Of the two people on L’Avventura, Dean Wareham might be the more recognizable name having been a founding member of legendary ’80s indie group Galaxie 500 before starting Luna in 1992. However, one may be surprised that Britta Phillips had been involved with music for nearly fifteen years before joining the band in 2000. How she got to where she is now is a story of interesting career turns and perseverance.

Phillips hails from Bucks County, Pennsylvania, the daughter in a musically-inclined family; her father played the piano and trombone and her mom sang. “Elton John was probably my first record,” she remembered about her early musical tastes,” and later Blondie, Television, and Talking Heads. And I lived in England in the early ’90s I got into the shoegazing stuff.”

Early on Phillips wanted to pursue a career in music though professionally she started out acting. One of her first forays in entertainment was being the singing voice of the cartoon character JEM in the mid ’80s. Soon after in 1988, she got the part of Billy Swan, the blonde guitar player in the film Satisfaction. At the time, it was Phillips first major acting break. “I had a manager at the time. He told [the agency] that I was a good actress which was just totally made up. I hadn’t done anything. This was actually my first audition and I got it.”

Fans of those goofy ’80s comedies might remember that flick about a young mostly girl band who lands a summer gig, and the film boasted an impressive cast in Justine Bateman, Trini Avarado, Blondie singer Deborah Harry, and soon-to-be Hollywood heavyweights Julia Roberts and Liam Neeson Although the movie added precious little to the cinema, Phillips looked back at that experience somewhat fondly. “It was a blast–really fun. We knew the movie was going to be really silly once we started doing it, so we didn’t worry about it too much.” Other acting gigs for her included appearances in the short-lived ’80s TV dramas Crime Story and Nightingales.

In an ironic way, life imitated art because shortly after her brief acting career, Phillips did end up joining a real-life band called Belltower where she moved to London at the height of the shoegazing sound pioneered by My Bloody Valentine and Lush. “Music was something I wanted to do before [acting] but I hadn’t actually played with a band. It was mainly jingles and home recordings.” Belltower won critical kudos in the British music press (“…a sound that inspires the mind and pleases the body,” raved Melody Maker) and recorded an album Popdropper before they broke up in 1996. Shortly afterwards she joined another group called Ultrababyfat, which released Silver Tones Smile in 1998.

Then Luna’s longtime bassist Justin Harwood announced his departure from the band, during the release of their record The Days of Our Nights in 1999. “I had done a tour with Ben Lee,” Phillips said, “and Ben’s guitar tech also techs for Luna. And he knew that they were looking for someone to replace Justin on the tour and recommended me. I got a call and auditioned for a couple of times. They had me for the tour, and after the tour was over, they asked me to stay on.”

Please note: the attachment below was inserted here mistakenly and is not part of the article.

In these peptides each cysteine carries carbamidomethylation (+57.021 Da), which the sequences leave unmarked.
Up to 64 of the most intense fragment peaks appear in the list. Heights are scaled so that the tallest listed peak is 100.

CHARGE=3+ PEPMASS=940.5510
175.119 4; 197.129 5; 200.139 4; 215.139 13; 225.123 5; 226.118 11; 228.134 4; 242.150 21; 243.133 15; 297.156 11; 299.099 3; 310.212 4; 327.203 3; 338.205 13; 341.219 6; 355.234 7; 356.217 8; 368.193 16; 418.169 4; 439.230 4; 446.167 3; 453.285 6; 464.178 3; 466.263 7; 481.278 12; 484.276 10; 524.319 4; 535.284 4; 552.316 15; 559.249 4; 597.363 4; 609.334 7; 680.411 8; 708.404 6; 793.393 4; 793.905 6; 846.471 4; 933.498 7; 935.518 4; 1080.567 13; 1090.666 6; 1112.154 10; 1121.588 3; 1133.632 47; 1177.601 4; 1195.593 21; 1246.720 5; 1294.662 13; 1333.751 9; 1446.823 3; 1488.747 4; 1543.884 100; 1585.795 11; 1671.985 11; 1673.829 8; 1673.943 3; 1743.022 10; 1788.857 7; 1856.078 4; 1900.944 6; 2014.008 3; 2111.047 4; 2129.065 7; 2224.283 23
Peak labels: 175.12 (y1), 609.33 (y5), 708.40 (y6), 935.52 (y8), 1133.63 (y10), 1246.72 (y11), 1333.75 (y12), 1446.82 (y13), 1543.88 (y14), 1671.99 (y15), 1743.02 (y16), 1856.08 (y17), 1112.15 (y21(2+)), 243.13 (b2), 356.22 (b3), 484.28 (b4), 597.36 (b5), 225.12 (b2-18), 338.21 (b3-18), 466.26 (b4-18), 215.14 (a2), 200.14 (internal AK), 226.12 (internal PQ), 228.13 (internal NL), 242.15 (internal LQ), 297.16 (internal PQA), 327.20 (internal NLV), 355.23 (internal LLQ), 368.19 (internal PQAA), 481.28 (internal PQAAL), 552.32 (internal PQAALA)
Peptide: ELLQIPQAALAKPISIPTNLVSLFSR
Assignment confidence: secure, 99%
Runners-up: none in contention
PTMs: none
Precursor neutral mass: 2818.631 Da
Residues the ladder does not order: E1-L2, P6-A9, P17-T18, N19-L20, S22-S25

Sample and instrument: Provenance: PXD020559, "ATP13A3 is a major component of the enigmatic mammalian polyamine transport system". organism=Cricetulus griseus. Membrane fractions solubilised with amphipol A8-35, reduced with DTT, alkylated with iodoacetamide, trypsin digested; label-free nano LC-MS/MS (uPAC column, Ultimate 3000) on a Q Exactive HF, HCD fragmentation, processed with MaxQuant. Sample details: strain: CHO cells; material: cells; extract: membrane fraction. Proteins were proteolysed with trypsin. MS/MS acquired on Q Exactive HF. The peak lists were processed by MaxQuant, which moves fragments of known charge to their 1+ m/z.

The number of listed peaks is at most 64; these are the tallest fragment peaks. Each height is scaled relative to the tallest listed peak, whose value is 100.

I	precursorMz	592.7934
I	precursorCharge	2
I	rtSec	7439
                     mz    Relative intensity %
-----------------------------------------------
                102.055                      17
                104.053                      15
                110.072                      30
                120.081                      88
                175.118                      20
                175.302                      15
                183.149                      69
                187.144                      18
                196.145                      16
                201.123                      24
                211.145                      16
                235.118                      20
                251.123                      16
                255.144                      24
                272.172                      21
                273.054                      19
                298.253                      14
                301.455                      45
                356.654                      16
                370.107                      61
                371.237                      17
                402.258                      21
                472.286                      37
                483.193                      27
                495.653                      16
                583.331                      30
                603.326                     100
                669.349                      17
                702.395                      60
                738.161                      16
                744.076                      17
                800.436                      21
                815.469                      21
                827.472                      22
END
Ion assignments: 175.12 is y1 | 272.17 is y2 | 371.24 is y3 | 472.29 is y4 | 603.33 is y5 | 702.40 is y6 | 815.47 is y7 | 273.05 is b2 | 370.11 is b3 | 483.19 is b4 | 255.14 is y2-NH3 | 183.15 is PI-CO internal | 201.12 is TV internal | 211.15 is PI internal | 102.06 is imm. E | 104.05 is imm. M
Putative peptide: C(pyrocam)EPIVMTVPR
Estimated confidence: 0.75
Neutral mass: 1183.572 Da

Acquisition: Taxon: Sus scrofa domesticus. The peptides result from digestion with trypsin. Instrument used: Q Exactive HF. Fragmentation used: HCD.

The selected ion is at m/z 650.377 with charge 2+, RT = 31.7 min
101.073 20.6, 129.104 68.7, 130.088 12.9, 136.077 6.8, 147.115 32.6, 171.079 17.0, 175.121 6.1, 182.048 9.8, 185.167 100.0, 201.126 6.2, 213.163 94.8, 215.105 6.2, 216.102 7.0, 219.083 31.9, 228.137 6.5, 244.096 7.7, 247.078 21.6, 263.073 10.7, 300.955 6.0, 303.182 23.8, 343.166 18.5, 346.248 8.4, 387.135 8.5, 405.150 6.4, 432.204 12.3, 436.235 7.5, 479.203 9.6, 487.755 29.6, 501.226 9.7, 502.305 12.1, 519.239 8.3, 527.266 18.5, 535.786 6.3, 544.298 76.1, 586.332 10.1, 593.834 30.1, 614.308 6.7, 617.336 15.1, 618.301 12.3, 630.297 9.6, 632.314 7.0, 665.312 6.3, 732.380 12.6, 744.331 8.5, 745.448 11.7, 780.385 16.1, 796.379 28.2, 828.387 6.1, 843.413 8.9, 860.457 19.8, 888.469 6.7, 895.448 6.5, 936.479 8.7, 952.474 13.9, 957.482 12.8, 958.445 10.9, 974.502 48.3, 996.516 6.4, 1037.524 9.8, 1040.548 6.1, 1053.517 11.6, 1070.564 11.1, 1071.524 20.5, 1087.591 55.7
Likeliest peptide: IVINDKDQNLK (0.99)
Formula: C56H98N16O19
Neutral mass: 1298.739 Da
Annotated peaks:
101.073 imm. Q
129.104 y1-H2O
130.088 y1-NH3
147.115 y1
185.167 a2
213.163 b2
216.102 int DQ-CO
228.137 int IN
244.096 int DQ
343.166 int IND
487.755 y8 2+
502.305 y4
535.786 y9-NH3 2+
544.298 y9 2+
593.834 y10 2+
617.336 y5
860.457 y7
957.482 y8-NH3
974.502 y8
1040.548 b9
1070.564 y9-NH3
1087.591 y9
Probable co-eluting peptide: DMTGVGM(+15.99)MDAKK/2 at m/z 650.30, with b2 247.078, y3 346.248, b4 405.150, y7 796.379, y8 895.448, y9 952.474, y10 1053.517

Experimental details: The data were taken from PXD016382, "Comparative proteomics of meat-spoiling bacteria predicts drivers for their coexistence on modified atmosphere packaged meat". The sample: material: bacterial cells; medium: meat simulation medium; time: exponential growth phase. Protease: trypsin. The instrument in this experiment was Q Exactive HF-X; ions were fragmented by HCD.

Phillips officially made her recording debut with the band on the Luna Live disc from 2001, but it was on the all-original Romantica where she was credited as a full member. Although considered the new guy (or gal) of the group, Phillips made her presence known, adding honeyed vocal harmonies on the record, bringing a pop element to the band and a contrast to Wareham’s melancholy.

Admittedly, Philips had heard of Luna though admittedly she wasn’t entirely acquainted with their catalog. “I heard a couple of songs but I wasn’t really familiar, much to my chagrin,” she said. “Sometimes when you are busy doing your own thing, you just don’t take the time to really listen to something. So I really wasn’t familiar, which is kind of good in a way. It made me a little less nervous. I’m a big fan now, and of Galaxie 500 too.”

Though music is now her full-time profession, Phillips still has the acting bug and has involved herself again in some film and television projects. “Having been back in New York for the last three years, I do have an agent who signed Dean and I up, and who has been sending me out on voice-over auditions. I actually did a Nestle’s commercial on camera for just the UK only.” Even Wareham has done some work on the silver screen such as on the upcoming indie film Piggy.

Depending on whether L’Avventura meets any varying degree of success or not, Phillips admitted she would love to do another of this sort with Wareham. Later in the year the two plan to tour behind the record and play in the major cities such as New York, Los Angeles, and Chicago. How are people going to perceive this retro, ultra cool record in this environment of prefabricated, bland corporate pop music? “I want them to fall in love it with it,” the singer/bassist said with a tinge of joking glee. “As long as it is something good no matter what. Hopefully Luna fans will like it as well as people who aren’t familiar with Luna.”